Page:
Who Should Attend?

Engineers, scientists and technicians who want an introduction to ALD & ALE or need to broaden or update their knowledge of these important fields.


Reactive Sputter and Deposition

Joe Greene, Professor of Materials Science and Head of Electronics Materials Division, University of Illinois, Thursday September 12,  2019

 Course Objectives

  • Understand reactive processes for doping films.
  • Learn about deposition methods and applications.
  • Know the methods for sputtering insulators: AC, RF, Pulsed DC, ion beams, etc.
  • Understand process monitoring and control methods as well as process modeling

Course Description

This course is intended for those who have taken the basic Sputter Deposition course or who have an equivalent background in sputtering. Familiarity with different sputtering methods (magnetrons, RF, etc.) and the parameters (pressure, energy, etc.) that affect film properties (stress, structure, etc.) is required. The course provides an understanding of the fundamental parameters and effects that are important in particular applications and helps attendees recognize from experimental results those that determine the film properties, whatever the film and the desired properties may be.

Because applications of reactive sputtering have expanded significantly in the last decade for optical coating and optical waveguides, decorative coatings, hard coatings, magnetic films, etc., and because industrial-scale manufacturing has focused on the materials and methods of deposition, this course will cover these topics in detail. This course will also focus on:

  • Gettering effects and hysteresis of pressure, target voltage, deposition rate; the effect of pumping speed.
  • Target processes in sputtering compounds; ejected species.
  • Partially reacted target methods for high rates; avoiding arcing and defects; activation of reactions.

Who Should Attend?

Scientists, technicians, and others who have taken the basic Sputter Deposition course or who have an equivalent background in sputtering and are looking for more information on reactive sputtering processes. Familiarity with different sputtering methods and the parameters that affect film properties is required.



Sputter Deposition

Joe Greene, Professor of Materials Science and Head of Electronics Materials Division, University of Illinois, Wednesday September 11,  2019

 Course Objectives

  • Understand target effects and sputtered atoms.
  • Learn about magnetron, diode, triode, and ion beam systems.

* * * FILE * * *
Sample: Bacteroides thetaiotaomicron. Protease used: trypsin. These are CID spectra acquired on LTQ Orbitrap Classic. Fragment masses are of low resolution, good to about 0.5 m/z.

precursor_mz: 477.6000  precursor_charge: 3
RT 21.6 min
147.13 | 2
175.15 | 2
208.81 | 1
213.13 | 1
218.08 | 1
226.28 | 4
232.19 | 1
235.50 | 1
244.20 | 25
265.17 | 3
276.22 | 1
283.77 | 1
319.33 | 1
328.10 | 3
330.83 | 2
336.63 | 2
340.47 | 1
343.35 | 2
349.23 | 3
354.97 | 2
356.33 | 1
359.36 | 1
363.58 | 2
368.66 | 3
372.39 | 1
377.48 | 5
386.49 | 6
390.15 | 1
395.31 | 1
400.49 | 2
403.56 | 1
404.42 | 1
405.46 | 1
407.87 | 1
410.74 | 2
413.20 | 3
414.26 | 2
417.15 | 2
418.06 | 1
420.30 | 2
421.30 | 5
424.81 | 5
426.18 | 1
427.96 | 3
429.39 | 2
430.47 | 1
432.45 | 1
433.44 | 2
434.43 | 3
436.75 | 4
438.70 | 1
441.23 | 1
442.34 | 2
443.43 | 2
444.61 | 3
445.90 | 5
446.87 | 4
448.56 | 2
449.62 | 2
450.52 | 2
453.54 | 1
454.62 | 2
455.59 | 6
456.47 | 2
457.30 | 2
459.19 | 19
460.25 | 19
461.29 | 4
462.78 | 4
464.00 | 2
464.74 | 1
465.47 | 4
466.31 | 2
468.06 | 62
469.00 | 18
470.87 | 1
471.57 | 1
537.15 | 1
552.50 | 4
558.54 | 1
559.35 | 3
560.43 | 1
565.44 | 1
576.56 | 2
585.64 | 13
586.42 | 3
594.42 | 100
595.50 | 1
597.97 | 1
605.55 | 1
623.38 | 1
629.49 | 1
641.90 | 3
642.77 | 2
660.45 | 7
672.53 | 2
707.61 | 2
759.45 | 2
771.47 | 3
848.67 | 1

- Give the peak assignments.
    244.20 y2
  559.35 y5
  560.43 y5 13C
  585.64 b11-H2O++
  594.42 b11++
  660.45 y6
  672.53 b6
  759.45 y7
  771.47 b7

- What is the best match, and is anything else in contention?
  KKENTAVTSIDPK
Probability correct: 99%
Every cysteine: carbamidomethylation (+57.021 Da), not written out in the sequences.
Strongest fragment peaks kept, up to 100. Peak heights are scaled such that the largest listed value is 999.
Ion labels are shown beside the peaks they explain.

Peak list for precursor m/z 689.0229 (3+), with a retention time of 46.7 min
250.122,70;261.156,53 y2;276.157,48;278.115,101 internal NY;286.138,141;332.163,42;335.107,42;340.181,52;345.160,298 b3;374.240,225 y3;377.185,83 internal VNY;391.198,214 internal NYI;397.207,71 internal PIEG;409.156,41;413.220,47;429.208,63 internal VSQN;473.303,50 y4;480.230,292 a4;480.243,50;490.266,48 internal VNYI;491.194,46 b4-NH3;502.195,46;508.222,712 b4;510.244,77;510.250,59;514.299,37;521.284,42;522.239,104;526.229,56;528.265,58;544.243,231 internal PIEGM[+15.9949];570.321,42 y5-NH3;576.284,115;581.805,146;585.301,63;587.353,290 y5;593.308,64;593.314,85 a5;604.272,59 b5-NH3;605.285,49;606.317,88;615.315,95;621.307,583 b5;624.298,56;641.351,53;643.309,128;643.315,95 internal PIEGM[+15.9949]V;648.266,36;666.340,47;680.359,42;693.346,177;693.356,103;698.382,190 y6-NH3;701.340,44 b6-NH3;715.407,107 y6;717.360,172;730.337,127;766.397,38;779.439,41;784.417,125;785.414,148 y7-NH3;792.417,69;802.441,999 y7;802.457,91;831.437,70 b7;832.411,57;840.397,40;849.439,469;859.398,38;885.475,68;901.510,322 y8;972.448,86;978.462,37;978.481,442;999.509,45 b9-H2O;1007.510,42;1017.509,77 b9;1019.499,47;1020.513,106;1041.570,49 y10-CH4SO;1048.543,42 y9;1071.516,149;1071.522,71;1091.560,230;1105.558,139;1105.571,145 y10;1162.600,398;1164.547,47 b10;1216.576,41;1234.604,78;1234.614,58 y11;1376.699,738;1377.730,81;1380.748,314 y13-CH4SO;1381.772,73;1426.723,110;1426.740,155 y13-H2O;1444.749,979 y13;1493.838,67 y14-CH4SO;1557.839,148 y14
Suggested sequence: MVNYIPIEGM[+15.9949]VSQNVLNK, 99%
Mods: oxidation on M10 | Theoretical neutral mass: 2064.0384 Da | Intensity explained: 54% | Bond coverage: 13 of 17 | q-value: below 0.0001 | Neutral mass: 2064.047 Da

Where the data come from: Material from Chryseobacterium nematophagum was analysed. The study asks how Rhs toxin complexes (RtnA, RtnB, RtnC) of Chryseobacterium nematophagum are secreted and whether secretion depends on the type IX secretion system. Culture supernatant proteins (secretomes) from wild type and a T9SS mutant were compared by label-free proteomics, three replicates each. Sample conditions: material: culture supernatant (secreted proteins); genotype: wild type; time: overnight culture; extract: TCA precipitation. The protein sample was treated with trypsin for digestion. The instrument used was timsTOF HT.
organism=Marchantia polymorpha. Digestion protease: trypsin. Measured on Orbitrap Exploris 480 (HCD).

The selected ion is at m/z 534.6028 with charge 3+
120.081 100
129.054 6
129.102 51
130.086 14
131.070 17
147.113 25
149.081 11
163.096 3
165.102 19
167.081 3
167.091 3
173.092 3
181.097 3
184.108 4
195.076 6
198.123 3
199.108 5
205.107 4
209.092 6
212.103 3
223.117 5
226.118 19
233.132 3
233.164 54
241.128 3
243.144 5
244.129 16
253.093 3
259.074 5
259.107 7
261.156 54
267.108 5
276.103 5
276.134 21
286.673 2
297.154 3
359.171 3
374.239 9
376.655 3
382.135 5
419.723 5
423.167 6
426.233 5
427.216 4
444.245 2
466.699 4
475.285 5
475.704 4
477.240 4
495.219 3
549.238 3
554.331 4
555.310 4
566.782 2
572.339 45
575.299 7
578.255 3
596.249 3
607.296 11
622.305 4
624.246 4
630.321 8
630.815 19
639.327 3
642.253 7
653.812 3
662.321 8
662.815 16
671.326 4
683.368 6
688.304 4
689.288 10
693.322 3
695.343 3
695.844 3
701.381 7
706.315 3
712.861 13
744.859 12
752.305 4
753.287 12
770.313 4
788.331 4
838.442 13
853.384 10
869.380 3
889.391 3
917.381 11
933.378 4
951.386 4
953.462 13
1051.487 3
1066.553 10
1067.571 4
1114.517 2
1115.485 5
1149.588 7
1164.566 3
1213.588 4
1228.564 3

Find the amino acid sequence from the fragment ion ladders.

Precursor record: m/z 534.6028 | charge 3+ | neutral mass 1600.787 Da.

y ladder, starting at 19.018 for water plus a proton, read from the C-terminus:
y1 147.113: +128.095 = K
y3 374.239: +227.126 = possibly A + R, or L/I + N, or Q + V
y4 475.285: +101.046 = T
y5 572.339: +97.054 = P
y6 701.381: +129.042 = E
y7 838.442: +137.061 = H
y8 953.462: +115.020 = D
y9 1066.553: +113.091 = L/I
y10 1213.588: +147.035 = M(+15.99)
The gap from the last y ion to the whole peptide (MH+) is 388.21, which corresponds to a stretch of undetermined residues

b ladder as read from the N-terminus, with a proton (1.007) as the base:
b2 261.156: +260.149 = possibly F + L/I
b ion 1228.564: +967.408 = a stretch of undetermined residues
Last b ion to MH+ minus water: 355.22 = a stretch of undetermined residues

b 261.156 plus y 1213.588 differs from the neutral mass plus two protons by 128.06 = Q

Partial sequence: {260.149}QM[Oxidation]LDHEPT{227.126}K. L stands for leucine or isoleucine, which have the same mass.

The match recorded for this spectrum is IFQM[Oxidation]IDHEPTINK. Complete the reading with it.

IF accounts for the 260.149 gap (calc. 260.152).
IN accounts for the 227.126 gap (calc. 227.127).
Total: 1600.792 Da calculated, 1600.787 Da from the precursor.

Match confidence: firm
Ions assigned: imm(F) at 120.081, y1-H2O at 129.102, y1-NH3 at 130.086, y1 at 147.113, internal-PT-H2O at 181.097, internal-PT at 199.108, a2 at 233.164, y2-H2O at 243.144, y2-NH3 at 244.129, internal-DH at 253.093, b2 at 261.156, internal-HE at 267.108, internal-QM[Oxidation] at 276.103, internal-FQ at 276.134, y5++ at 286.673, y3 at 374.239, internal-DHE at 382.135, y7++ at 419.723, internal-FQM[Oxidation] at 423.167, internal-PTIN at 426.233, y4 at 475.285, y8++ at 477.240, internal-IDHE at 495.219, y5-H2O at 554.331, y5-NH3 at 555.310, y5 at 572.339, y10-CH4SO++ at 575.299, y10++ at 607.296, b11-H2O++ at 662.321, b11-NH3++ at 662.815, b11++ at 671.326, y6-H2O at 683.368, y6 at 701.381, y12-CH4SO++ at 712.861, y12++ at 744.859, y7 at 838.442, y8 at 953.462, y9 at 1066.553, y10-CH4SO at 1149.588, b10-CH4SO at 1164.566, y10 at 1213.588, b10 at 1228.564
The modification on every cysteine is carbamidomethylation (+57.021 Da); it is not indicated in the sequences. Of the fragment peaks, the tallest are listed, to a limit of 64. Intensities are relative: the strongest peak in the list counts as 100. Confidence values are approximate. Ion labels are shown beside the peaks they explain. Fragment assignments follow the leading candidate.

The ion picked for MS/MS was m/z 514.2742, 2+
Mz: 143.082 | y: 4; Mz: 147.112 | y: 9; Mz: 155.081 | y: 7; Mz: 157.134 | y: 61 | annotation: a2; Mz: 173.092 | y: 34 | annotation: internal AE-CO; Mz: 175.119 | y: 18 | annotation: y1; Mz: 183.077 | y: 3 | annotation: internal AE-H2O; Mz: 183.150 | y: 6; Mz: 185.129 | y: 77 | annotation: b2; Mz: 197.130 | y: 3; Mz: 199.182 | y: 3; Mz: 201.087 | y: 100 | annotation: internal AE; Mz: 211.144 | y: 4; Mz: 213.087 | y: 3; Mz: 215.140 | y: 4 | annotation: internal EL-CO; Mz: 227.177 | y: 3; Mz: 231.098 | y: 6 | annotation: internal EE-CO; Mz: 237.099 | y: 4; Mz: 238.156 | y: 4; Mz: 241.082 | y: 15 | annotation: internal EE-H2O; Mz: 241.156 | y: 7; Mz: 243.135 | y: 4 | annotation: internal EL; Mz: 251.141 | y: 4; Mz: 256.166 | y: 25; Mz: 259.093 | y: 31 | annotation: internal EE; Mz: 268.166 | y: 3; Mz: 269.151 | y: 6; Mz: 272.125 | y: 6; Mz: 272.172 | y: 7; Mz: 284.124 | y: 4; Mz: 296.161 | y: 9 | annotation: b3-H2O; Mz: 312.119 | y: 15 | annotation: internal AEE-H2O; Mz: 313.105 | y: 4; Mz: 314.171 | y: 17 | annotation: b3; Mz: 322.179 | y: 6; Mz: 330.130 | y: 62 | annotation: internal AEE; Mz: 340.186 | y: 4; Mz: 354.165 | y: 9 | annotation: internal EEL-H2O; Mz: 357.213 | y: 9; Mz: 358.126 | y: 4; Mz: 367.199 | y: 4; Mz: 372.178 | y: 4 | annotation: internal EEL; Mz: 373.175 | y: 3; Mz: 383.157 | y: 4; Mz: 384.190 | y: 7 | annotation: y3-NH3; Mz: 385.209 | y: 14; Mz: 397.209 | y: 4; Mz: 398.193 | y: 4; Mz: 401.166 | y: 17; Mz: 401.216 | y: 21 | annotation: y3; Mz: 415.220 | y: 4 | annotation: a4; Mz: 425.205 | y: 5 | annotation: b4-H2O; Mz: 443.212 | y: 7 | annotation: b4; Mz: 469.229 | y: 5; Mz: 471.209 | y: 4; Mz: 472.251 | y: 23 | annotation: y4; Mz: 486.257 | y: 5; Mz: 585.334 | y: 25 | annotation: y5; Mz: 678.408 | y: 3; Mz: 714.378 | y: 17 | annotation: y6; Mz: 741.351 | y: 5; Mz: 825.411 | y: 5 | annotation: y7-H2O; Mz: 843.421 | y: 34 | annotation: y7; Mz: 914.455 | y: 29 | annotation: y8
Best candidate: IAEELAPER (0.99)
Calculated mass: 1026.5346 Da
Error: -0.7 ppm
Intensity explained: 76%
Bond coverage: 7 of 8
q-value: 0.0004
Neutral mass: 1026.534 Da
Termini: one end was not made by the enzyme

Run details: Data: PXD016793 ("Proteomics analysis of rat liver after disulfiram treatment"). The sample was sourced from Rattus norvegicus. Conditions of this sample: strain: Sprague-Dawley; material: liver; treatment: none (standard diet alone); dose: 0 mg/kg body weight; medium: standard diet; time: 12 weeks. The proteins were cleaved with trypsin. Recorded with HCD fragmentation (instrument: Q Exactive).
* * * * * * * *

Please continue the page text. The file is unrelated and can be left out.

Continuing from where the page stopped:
• Learn about DC and RF systems for targets and substrates.
  • Understand reactive sputtering.
  • Understand film properties and learn system parameters.

Course Description

Films are deposited by sputtering for their useful properties in microelectronics, surface protection, optics, etc., by a variety of sputtering techniques. The film properties depend on the parameters of the sputtering system, such as pressure and substrate bias.

This course provides an understanding of the cause and effect of changes in sputtering parameters on the energetics of the sputtering and deposition processes and their relationship to film properties. The energy and distribution of species ejected from the target are discussed. The effect of the sputtering system on material transport to the substrate and subsequent film deposition is also discussed for films of metals, alloys, and compounds. The parameters of different sputtering systems (diode, triode, magnetron, and ion guns) with DC and RF power supplies are discussed with respect to film properties.

Who Should Attend?

Scientists, technicians, and others involved in the deposition of thin films by sputtering who want to understand the effects of operating parameters on the properties of metal, alloy, and dielectric films.



Are you going to the National meeting in October and thinking about a short course?  View the short course offered, or register below.

National 2019 Short courses

Register for National Short Courses  
For more information about registration for the courses at the National AVS-66 in Columbus, OH contact Heather Korff, heather@avs.org (530)-896-0477. 

Courses by Request

AVS is pleased to announce “Courses By Request.” Through an online form, you tell us which course(s) you need, the time frame in which you need them offered, how many people (other than yourself) are interested in the same course(s), and your traveling restrictions. As requests are received, the Committee will work to identify additional interested participants, and schedule the course(s) at a facility and date that will meet everyone’s needs. To request an AVS Short Course just complete the “Courses By Request” online form,  http://www.avs.org/Education-Outreach/Short-Courses/Short-Courses-by-Request    If you have any questions about AVS Short Courses send us a note at courses@avs.org or  call us between 8:30 a.m. and 4:30 p.m. Pacific time at 530-896-0477.


Have a request for RMCAVS short courses?

For more information or to suggest/request a short course, please contact:


Neil Peacock

neiltpeacock@gmail.com -or-

Tim Gessert